AskDefine | Define clogging

Dictionary Definition

clogging (See clog)


1 footwear usually with wooden soles [syn: geta, patten, sabot]
2 any object that acts as a hindrance or obstruction
3 a dance performed while wearing clogs; has heavy stamping steps [syn: clog dance, clog dancing]


1 become or cause to become obstructed; "The leaves clog our drains in the Fall"; "The water pipe is backed up" [syn: choke off, clog up, back up, congest, choke, foul] [ant: unclog]
2 dance a clog dance
3 impede the motion of, as with a chain or a burden; "horses were clogged until they were tamed"
4 impede with a clog or as if with a clog; "The market is being clogged by these operations"; "My mind is constipated today" [syn: constipate]
5 coalesce or unite in a mass; "Blood clots" [syn: clot]
6 fill to excess so that function is impaired; "Fear clogged her mind"; "The story was clogged with too many details" [syn: overload] [also: clogging, clogged]clogging adj : preventing movement; "the clogging crowds of revelers overflowing into the street" [syn: hindering, impeding, obstructive]

User Contributed Dictionary



  1. present participle of clog

Extensive Definition

Clogging is a traditional type of percussive folk dance which is associated with a number of different regions across the world. In earlier periods it was not always called "clogging", being known variously as flat-footing, foot-stomping, buck dancing,clog dancing, jigging, or other local terms. What all these had in common was emphasizing the downbeat of the music by enthusiastic footwork.As for the shoes many old clogging shoes had no taps.Some were made of leather and velvet.The soles of the shoes were either wooden or hard leather.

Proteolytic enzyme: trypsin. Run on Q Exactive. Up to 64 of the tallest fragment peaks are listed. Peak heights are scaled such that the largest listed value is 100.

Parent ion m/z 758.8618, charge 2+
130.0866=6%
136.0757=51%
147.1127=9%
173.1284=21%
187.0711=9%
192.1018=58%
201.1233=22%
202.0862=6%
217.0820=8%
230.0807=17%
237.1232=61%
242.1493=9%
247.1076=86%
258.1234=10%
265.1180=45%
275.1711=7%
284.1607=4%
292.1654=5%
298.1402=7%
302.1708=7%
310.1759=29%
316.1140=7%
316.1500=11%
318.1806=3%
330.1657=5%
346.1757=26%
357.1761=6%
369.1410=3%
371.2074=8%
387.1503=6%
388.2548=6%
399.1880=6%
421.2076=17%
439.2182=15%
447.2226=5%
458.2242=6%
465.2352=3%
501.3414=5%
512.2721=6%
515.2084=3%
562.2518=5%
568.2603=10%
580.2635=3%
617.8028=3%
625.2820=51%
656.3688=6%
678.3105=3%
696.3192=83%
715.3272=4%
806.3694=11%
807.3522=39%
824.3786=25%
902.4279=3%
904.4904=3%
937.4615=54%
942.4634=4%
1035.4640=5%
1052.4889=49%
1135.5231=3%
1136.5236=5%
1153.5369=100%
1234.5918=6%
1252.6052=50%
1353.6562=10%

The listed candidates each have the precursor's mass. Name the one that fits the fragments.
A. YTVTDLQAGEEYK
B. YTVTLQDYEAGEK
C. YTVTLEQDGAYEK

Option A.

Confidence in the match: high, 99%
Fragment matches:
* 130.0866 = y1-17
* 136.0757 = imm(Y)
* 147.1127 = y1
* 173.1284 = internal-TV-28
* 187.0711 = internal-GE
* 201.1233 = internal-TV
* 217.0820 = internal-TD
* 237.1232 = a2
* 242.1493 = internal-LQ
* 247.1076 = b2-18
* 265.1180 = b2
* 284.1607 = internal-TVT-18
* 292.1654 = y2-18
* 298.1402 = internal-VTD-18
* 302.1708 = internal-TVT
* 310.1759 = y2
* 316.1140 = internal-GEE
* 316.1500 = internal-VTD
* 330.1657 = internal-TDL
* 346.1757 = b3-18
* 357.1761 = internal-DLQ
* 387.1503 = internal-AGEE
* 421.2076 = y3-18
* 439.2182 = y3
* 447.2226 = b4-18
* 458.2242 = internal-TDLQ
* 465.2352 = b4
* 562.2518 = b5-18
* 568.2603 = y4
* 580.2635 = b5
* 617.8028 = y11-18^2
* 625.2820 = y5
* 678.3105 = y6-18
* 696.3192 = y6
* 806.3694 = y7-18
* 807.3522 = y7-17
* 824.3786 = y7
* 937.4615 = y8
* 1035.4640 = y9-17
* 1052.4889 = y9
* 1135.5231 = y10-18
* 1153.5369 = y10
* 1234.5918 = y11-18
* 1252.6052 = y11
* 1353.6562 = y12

Clogging is traditional in Wales and is a regular feature of both local and national eisteddfodau. Competition can be energetic with the dancers leaping over brooms. 'Welsh Clog Dancing is not like North-West or Lancashire Step. It is not a revival, as it is danced in the style of the unbroken tradition.'


Clog dancing was a common pastime in 18th century England. It is thought to have developed in the Lancashire cotton mills where wooden-soled clogs were preferred to leather soles because the floors were kept wet to help keep the humidity high, important in cotton spinning. Clog dancers were a common sight at music halls throughout the 19th century and into the early 20th century. Dan Leno became the world champion clog dancer in the 1880s, although records show that competitive clog dancing was a frequent occurrence throughout the 19th century.
English clogging started in the Industrial Revolution. Men sitting at the weaving machines wore hard-soled shoes, which they would tap to the rhythms of the machines to keep their feet warm. At their breaks and lunches, they would have competitions, where they were judged on the best rhythm patterns. In later years of the Industrial Revolution, they clogged on proper stages at competitions. In these competitions, the judges would watch the routine and judge it according to footwork, precision, and technique. Clogging traditions still exist in some festivals in Northumberland, and are danced to the traditional music of the area.